Agari, which says it has already processed a billion DMARC messages (it recently announced Facebook as a customer), today is posting tips on how network managers could implement DMARC on their own. Peterson says this is going to involve the DNS administrator knowing how to aggregate about 20 or 30 files every day in a database and then interpreting the security meaning of large amounts of data.
Return Path also describes its service Domain Assurance as receiving aggregate data and analyzing real-time email message samples with evidence of phishing and fraudulent activity and alerting of such activity based on the policy set by the customer. Return Path also has relationships with email providers outside the DMARC alliance.
With the idea of DMARC being new, many email managers, in coordination with their IT and security departments and the business as a whole, will undoubtedly take small steps at first to find out how DMARC works before applying policy-based rules, McDowell points out.
“DMARC provides visibility into whether you are being successful in applying DKIM and SPF,” says McDowell. Once enterprise email managers believe they have successfully implemented either DKIM or SPF, they can start to apply the DMARC anti-phishing policies incrementally to the point where they could even instruct email providers to block email exploiting their domain. “We’ll interpret that by records published by the domain owner,” says Paul Midgen, senior program manager, delivery and safety team, for Windows Live Hotmail.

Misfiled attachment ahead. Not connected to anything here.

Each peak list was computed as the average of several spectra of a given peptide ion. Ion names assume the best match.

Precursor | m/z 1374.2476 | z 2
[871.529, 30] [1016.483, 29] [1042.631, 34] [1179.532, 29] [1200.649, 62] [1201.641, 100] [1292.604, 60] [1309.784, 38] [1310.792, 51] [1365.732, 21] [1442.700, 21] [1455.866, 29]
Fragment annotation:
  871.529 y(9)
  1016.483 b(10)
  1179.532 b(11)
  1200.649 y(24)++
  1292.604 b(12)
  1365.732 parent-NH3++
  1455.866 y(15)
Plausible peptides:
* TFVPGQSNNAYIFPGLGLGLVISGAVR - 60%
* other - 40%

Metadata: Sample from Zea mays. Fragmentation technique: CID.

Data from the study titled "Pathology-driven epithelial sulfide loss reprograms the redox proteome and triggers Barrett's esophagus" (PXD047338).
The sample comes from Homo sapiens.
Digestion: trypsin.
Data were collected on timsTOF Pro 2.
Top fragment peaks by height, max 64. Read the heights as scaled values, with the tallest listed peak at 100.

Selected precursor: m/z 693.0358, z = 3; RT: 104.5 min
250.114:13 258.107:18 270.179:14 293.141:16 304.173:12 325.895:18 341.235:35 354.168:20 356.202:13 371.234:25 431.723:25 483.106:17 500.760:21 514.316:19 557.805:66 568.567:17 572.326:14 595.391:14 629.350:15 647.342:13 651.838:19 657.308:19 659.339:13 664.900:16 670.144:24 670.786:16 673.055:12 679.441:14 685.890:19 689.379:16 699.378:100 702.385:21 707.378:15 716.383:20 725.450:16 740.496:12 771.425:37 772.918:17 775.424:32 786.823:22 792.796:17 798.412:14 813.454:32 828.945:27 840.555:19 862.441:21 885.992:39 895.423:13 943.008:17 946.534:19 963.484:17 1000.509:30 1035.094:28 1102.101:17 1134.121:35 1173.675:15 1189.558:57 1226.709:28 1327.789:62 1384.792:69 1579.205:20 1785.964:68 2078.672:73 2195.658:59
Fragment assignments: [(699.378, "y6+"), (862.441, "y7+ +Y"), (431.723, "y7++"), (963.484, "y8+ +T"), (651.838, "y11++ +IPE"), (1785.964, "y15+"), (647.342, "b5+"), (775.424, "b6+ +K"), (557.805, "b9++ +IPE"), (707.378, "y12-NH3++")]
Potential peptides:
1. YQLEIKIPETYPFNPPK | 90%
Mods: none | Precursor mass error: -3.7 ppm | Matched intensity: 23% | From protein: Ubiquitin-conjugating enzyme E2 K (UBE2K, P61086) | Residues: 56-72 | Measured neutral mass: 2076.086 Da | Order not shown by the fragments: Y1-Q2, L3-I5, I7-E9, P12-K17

DMARC is inviting feedback on its foundation technology and implementation ideas, with the goal that it wants to eventually be able to submit it to the IETF. Agari says the technology represents a contribution from all the DMARC participants and is considered open.
The Financial Services Roundtable, which represents about 100 financial institutions, has a technology-policy division called BITS which is actively backing the DMARC proposal. “In the email environment, our concern is someone phishing or imitating the financial institution,” says BITS President Paul Smocer. He says BITS hopes DMARC will work for an entire “ecosystem of email providers.”
“Our goal with the launch of DMARC is we want people to start using it, and improve their email authentication infrastructure,” says Adam Dawes, product manager at Google’s mail team. “The most widely used tactic for phishing is domain spoofing. It’s extremely easy for phishers to take advantage.”He said Google is already blocking fraudulent messages based on cooperation through DMARC with Facebook, LinkedIn and PayPal, for example. He said any mailbox hosted by Google has DMARC capabilities with them. Google itself has implemented DMARC “so we can report fraudulent messages that claim to come from Google.com.”